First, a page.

FAQ CATEGORIES

Swelling After Extractions

Once you have received oral surgery for any reason at all, you should be aware that there will be a certain amount of swelling involved. The things that confuses people is to know to what extent the swelling is acceptable and from which point it should be considered a problem, and when to seek medical help. 

Acceptable

Swelling should start immediately after the surgery, and can be quite extensive, there is no way to tell that it is a sign of an infection or just the bodies natural defense mechanism until about 2-3 days into the healing process. Until then, swelling can get massive and surprising, and bruising can also occur, so discoloration, bruising and tenderness is also not a sign of a problem, necessarily. If the swelling does not start to subside after 3 days, then you definitely have a problem, and there is either an infection, or some other problem that needs to be addressed.

Prevention

Although soreness and swelling cannot be completely circumvented, there are certain steps and measures you can take to make sure that only a minimum of the pain and discomfort is felt. You can start by applying an ice pack to the affected area directly after the surgery, for 15 minutes at a time. This means 15 minutes on and 15 minutes off, until you go to bed. Your face will be quite frozen by then, but the swelling will be reduced to a minimum. If there are antibiotics to take, then taking them will also prevent any sort of negative (infectious) swelling from occurring. Following the rest of your regular and usual post operative instructions should also make sure that you do not have any excessive swelling.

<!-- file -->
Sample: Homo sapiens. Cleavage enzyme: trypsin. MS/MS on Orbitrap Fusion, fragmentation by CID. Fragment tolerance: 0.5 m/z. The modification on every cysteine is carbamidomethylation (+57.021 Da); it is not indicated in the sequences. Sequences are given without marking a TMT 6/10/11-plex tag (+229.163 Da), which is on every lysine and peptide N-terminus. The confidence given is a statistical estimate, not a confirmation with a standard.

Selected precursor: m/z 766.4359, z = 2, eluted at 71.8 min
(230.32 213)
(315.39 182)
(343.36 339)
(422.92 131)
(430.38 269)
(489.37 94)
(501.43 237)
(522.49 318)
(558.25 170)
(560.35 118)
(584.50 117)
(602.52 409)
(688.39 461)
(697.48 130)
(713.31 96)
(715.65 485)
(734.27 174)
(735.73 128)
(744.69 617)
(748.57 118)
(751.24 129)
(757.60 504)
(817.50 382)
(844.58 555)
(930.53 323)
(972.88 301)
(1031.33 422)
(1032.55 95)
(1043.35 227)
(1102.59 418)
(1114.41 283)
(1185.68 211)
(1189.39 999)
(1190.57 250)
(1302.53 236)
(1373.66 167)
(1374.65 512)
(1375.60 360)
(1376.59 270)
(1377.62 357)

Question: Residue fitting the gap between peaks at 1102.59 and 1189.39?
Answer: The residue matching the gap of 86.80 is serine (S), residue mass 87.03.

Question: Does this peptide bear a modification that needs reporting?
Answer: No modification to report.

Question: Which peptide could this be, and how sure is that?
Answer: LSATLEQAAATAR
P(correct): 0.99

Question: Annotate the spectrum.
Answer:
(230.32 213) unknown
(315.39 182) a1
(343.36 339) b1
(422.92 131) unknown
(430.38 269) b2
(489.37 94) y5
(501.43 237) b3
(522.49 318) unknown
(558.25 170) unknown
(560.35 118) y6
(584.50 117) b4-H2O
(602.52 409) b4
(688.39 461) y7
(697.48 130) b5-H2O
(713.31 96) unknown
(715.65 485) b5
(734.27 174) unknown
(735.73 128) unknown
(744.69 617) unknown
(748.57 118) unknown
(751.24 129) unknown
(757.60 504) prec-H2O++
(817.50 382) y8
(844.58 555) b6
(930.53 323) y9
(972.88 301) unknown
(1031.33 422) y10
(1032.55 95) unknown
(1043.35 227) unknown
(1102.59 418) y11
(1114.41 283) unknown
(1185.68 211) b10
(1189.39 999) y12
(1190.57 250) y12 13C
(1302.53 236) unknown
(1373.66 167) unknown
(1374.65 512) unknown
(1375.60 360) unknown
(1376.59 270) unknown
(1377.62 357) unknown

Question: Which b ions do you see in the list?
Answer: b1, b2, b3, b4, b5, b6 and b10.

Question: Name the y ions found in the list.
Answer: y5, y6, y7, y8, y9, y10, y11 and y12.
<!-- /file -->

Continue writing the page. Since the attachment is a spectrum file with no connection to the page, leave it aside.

As long as there is a blood clot forming, and you do not remove it, you should be fine, even if the swelling seems to be too much. If after the 2 or 3 days your face is still swelling up and not getting smaller, then you definitely have an infection, and need to go to the dentist, or the emergency room.